Figure 2 demonstrates the isodose distribution in our plan and corresponding development of radiographic pneumonitis. Radiographic evidence of pneumonitis may appear at a marked geographic distance from the planning target volume and may be confused with infection or lymphangitic spread of neoplasm. When interpreting radiographic changes post-RT for purposes of restaging, it is vital for the radiation oncologist to work with the radiologist to describe the treatment plan and beam arrangements that may account for unusual areas of posttreatment change within the lung.5 The contralateral linear consolidation pattern observed in our patient corresponds well to beam arrangements visualized during treatment planning, supporting suspicion for radiation-induced pneumonitis.

Corticosteroids are often used to improve symptomatic pneumonitis. To our knowledge, this is the first reported case in which corticosteroids were used with the primary goal of improving the patient’s pulmonary function to increase eligibility for surgery.4,13 The patient had suffered a dramatic decline in DLCO, which made him less than ideal as a surgical candidate.14,15 A 1-month trial of oral corticosteroids resulted in radiographic and symptomatic improvement of pneumonitis, and he proceeded to surgery.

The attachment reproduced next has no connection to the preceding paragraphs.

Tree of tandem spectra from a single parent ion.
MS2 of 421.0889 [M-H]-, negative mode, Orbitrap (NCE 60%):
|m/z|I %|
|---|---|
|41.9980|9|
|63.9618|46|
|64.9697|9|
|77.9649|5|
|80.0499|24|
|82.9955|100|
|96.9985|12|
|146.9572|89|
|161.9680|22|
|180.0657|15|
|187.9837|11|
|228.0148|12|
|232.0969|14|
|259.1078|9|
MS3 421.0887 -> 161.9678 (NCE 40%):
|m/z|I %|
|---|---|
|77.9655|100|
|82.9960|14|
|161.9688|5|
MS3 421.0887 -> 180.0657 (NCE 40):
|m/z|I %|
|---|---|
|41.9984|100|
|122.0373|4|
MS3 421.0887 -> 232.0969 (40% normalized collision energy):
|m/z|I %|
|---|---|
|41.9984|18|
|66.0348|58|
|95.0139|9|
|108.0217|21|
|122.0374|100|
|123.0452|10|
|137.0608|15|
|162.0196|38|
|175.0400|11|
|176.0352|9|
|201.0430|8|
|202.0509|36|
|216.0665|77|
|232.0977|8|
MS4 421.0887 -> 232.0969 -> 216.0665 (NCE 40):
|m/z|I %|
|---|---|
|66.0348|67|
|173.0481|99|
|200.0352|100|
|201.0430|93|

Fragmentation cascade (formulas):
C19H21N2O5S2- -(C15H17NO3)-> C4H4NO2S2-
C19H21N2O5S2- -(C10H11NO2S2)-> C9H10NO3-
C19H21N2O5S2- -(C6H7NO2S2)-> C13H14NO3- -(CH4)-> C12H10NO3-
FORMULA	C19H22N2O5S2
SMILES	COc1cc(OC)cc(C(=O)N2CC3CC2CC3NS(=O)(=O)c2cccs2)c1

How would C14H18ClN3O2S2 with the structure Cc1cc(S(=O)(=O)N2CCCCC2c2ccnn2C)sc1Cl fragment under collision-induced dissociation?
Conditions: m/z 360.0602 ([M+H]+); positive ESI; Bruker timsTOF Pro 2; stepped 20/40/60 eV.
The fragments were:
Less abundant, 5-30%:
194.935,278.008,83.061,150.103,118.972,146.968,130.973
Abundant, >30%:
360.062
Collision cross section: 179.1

The patient experienced an atypically rapid and large-volume lung reaction at doses that do not usually produce such a response. In addition, the patient experienced a complete response to neoadjuvant CRT. Pathologic complete response rates for locally advanced lung cancer patients undergoing trimodality therapy are ~15% to 20% and result in improved overall survival when compared to incomplete responders.15,16 The patient had no known family or personal history of syndromes associated with increased radiosensitivity; however, the marked response of both normal and neoplastic tissue to RT should be noted. The literature does not address pneumonitis as a predictor of either radiographic or pathologic response to neoadjuvant CRT.


We report a patient with locally advanced lung cancer who demonstrated an atypically rapid and dramatic lung tissue radiographic response to neoadjuvant CRT while showing only mild-to-moderate clinical manifestations of radiation pneumonitis. His functional parameters declined sufficiently that he was no longer a surgical candidate. A limited course of oral corticosteroids resulted in sufficient improvement to make him again eligible for surgery. We also observed a complete pathologic response after definitive resection, which may reflect enhanced radiosensitivity of both normal and neoplastic tissue. Radiation pneumonitis, although well documented, continues to be poorly understood and difficult to predict, but may prove useful in predicting clinical responses to neoadjuvant therapy in locally advanced lung cancer.